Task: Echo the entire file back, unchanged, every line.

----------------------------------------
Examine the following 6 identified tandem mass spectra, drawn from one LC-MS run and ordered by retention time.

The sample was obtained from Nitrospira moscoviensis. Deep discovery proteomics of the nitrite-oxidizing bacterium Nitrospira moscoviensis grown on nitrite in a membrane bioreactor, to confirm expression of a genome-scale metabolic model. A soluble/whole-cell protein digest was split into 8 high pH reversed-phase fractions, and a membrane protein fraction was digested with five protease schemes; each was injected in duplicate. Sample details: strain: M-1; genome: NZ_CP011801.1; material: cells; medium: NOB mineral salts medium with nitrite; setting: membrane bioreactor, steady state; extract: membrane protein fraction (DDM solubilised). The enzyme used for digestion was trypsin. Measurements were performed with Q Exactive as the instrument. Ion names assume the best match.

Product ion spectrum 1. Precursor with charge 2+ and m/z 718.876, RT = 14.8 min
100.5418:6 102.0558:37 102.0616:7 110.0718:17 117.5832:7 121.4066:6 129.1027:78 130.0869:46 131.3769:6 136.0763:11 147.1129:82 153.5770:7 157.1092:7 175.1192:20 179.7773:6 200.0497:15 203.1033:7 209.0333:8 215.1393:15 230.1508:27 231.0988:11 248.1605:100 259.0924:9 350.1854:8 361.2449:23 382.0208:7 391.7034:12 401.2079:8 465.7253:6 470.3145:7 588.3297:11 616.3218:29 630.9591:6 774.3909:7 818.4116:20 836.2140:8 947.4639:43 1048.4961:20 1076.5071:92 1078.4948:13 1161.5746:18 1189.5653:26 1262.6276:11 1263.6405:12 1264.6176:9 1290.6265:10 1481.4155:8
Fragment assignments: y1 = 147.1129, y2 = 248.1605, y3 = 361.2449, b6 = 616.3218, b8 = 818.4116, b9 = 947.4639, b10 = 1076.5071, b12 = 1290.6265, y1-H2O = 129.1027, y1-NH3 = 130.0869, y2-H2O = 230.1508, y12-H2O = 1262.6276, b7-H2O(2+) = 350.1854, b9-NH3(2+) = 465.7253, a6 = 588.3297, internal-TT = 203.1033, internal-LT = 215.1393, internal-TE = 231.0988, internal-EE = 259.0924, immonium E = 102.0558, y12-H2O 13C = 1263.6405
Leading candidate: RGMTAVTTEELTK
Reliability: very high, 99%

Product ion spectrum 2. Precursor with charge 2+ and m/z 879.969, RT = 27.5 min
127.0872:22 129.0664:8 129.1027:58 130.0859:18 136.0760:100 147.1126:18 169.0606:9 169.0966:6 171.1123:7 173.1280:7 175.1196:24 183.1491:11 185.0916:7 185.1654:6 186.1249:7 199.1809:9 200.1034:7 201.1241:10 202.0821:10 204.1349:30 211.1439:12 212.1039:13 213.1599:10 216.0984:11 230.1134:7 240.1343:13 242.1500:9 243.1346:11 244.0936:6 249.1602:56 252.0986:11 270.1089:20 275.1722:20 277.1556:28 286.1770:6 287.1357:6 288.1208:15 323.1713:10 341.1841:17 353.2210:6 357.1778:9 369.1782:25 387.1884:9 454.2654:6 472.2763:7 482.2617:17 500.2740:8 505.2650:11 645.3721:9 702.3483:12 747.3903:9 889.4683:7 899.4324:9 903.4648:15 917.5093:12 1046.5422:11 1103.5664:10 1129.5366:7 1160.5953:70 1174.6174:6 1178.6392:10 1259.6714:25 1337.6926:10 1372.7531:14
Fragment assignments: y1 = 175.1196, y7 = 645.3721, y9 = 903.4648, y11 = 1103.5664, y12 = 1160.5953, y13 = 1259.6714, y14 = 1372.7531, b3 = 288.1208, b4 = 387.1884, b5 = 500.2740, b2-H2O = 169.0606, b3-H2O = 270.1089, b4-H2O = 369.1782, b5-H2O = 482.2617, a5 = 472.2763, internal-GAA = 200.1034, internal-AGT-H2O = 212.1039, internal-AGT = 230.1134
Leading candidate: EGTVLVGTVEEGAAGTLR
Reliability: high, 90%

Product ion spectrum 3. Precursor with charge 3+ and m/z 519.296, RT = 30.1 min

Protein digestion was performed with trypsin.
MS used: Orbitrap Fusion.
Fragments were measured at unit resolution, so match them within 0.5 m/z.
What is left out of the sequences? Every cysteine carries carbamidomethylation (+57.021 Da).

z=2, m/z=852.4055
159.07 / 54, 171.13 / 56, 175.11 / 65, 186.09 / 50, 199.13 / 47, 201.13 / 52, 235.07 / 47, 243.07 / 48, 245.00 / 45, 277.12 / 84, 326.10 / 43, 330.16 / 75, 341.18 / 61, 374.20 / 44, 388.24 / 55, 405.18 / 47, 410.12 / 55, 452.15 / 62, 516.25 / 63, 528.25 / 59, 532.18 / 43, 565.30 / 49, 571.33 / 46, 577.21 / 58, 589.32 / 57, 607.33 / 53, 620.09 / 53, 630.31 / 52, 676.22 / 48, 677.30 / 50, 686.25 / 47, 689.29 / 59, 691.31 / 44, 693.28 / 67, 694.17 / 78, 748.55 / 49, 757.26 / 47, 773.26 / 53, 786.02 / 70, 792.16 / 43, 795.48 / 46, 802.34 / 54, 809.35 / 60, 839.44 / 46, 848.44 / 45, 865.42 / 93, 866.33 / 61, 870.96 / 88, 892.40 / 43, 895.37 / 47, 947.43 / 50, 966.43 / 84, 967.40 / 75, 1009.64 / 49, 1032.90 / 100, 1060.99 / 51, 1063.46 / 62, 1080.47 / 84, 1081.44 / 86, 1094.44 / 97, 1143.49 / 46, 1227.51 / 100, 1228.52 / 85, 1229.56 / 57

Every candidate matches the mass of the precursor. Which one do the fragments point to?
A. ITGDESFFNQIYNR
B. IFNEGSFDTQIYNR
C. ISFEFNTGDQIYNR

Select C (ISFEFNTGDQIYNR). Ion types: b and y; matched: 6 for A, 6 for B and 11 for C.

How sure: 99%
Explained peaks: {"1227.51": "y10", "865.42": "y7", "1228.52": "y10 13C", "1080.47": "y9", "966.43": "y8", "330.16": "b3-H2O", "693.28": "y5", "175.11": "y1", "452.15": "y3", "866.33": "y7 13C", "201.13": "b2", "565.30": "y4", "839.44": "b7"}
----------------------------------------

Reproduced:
Examine the following 6 identified tandem mass spectra, drawn from one LC-MS run and ordered by retention time.

The sample was obtained from Nitrospira moscoviensis. Deep discovery proteomics of the nitrite-oxidizing bacterium Nitrospira moscoviensis grown on nitrite in a membrane bioreactor, to confirm expression of a genome-scale metabolic model. A soluble/whole-cell protein digest was split into 8 high pH reversed-phase fractions, and a membrane protein fraction was digested with five protease schemes; each was injected in duplicate. Sample details: strain: M-1; genome: NZ_CP011801.1; material: cells; medium: NOB mineral salts medium with nitrite; setting: membrane bioreactor, steady state; extract: membrane protein fraction (DDM solubilised). The enzyme used for digestion was trypsin. Measurements were performed with Q Exactive as the instrument. Ion names assume the best match.

Product ion spectrum 1. Precursor with charge 2+ and m/z 718.876, RT = 14.8 min
100.5418:6 102.0558:37 102.0616:7 110.0718:17 117.5832:7 121.4066:6 129.1027:78 130.0869:46 131.3769:6 136.0763:11 147.1129:82 153.5770:7 157.1092:7 175.1192:20 179.7773:6 200.0497:15 203.1033:7 209.0333:8 215.1393:15 230.1508:27 231.0988:11 248.1605:100 259.0924:9 350.1854:8 361.2449:23 382.0208:7 391.7034:12 401.2079:8 465.7253:6 470.3145:7 588.3297:11 616.3218:29 630.9591:6 774.3909:7 818.4116:20 836.2140:8 947.4639:43 1048.4961:20 1076.5071:92 1078.4948:13 1161.5746:18 1189.5653:26 1262.6276:11 1263.6405:12 1264.6176:9 1290.6265:10 1481.4155:8
Fragment assignments: y1 = 147.1129, y2 = 248.1605, y3 = 361.2449, b6 = 616.3218, b8 = 818.4116, b9 = 947.4639, b10 = 1076.5071, b12 = 1290.6265, y1-H2O = 129.1027, y1-NH3 = 130.0869, y2-H2O = 230.1508, y12-H2O = 1262.6276, b7-H2O(2+) = 350.1854, b9-NH3(2+) = 465.7253, a6 = 588.3297, internal-TT = 203.1033, internal-LT = 215.1393, internal-TE = 231.0988, internal-EE = 259.0924, immonium E = 102.0558, y12-H2O 13C = 1263.6405
Leading candidate: RGMTAVTTEELTK
Reliability: very high, 99%

Product ion spectrum 2. Precursor with charge 2+ and m/z 879.969, RT = 27.5 min
127.0872:22 129.0664:8 129.1027:58 130.0859:18 136.0760:100 147.1126:18 169.0606:9 169.0966:6 171.1123:7 173.1280:7 175.1196:24 183.1491:11 185.0916:7 185.1654:6 186.1249:7 199.1809:9 200.1034:7 201.1241:10 202.0821:10 204.1349:30 211.1439:12 212.1039:13 213.1599:10 216.0984:11 230.1134:7 240.1343:13 242.1500:9 243.1346:11 244.0936:6 249.1602:56 252.0986:11 270.1089:20 275.1722:20 277.1556:28 286.1770:6 287.1357:6 288.1208:15 323.1713:10 341.1841:17 353.2210:6 357.1778:9 369.1782:25 387.1884:9 454.2654:6 472.2763:7 482.2617:17 500.2740:8 505.2650:11 645.3721:9 702.3483:12 747.3903:9 889.4683:7 899.4324:9 903.4648:15 917.5093:12 1046.5422:11 1103.5664:10 1129.5366:7 1160.5953:70 1174.6174:6 1178.6392:10 1259.6714:25 1337.6926:10 1372.7531:14
Fragment assignments: y1 = 175.1196, y7 = 645.3721, y9 = 903.4648, y11 = 1103.5664, y12 = 1160.5953, y13 = 1259.6714, y14 = 1372.7531, b3 = 288.1208, b4 = 387.1884, b5 = 500.2740, b2-H2O = 169.0606, b3-H2O = 270.1089, b4-H2O = 369.1782, b5-H2O = 482.2617, a5 = 472.2763, internal-GAA = 200.1034, internal-AGT-H2O = 212.1039, internal-AGT = 230.1134
Leading candidate: EGTVLVGTVEEGAAGTLR
Reliability: high, 90%

Product ion spectrum 3. Precursor with charge 3+ and m/z 519.296, RT = 30.1 min

Protein digestion was performed with trypsin.
MS used: Orbitrap Fusion.
Fragments were measured at unit resolution, so match them within 0.5 m/z.
What is left out of the sequences? Every cysteine carries carbamidomethylation (+57.021 Da).

z=2, m/z=852.4055
159.07 / 54, 171.13 / 56, 175.11 / 65, 186.09 / 50, 199.13 / 47, 201.13 / 52, 235.07 / 47, 243.07 / 48, 245.00 / 45, 277.12 / 84, 326.10 / 43, 330.16 / 75, 341.18 / 61, 374.20 / 44, 388.24 / 55, 405.18 / 47, 410.12 / 55, 452.15 / 62, 516.25 / 63, 528.25 / 59, 532.18 / 43, 565.30 / 49, 571.33 / 46, 577.21 / 58, 589.32 / 57, 607.33 / 53, 620.09 / 53, 630.31 / 52, 676.22 / 48, 677.30 / 50, 686.25 / 47, 689.29 / 59, 691.31 / 44, 693.28 / 67, 694.17 / 78, 748.55 / 49, 757.26 / 47, 773.26 / 53, 786.02 / 70, 792.16 / 43, 795.48 / 46, 802.34 / 54, 809.35 / 60, 839.44 / 46, 848.44 / 45, 865.42 / 93, 866.33 / 61, 870.96 / 88, 892.40 / 43, 895.37 / 47, 947.43 / 50, 966.43 / 84, 967.40 / 75, 1009.64 / 49, 1032.90 / 100, 1060.99 / 51, 1063.46 / 62, 1080.47 / 84, 1081.44 / 86, 1094.44 / 97, 1143.49 / 46, 1227.51 / 100, 1228.52 / 85, 1229.56 / 57

Every candidate matches the mass of the precursor. Which one do the fragments point to?
A. ITGDESFFNQIYNR
B. IFNEGSFDTQIYNR
C. ISFEFNTGDQIYNR

Select C (ISFEFNTGDQIYNR). Ion types: b and y; matched: 6 for A, 6 for B and 11 for C.

How sure: 99%
Explained peaks: {"1227.51": "y10", "865.42": "y7", "1228.52": "y10 13C", "1080.47": "y9", "966.43": "y8", "330.16": "b3-H2O", "693.28": "y5", "175.11": "y1", "452.15": "y3", "866.33": "y7 13C", "201.13": "b2", "565.30": "y4", "839.44": "b7"}